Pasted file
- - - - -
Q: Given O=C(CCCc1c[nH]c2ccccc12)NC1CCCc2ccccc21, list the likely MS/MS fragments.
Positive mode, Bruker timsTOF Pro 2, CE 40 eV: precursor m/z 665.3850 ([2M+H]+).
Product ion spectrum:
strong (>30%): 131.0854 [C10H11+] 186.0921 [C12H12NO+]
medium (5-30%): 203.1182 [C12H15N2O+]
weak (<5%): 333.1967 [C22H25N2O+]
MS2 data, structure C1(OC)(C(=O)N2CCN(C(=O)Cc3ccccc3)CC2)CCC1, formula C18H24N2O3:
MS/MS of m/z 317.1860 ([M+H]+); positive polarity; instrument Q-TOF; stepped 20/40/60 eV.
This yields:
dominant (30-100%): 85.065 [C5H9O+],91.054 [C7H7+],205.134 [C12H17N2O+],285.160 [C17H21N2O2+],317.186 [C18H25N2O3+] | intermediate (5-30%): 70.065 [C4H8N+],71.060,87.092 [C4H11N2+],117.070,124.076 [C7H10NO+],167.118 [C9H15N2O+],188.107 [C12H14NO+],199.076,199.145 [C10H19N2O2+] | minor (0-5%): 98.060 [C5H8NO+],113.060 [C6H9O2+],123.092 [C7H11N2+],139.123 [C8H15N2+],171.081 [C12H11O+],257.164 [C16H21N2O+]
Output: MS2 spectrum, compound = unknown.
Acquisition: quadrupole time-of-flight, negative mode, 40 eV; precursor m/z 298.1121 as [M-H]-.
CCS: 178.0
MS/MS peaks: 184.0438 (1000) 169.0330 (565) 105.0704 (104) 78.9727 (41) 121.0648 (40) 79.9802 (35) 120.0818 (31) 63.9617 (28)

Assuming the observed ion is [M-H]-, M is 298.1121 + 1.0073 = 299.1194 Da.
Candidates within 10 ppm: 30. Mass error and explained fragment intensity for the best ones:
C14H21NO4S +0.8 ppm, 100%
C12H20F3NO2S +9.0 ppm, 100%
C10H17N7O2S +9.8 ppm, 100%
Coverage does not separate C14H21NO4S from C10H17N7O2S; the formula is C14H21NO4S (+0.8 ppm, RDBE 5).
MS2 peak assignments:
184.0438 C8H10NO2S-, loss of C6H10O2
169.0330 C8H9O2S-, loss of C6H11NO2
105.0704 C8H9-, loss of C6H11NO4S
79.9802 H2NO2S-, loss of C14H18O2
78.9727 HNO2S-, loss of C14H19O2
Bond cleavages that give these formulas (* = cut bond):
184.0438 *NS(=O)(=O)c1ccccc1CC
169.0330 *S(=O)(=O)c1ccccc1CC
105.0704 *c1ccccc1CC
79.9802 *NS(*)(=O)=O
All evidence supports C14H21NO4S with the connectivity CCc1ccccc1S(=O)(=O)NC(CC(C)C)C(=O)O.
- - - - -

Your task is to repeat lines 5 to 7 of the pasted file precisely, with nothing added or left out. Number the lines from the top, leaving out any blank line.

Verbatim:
medium (5-30%): 203.1182 [C12H15N2O+]
weak (<5%): 333.1967 [C22H25N2O+]
MS2 data, structure C1(OC)(C(=O)N2CCN(C(=O)Cc3ccccc3)CC2)CCC1, formula C18H24N2O3: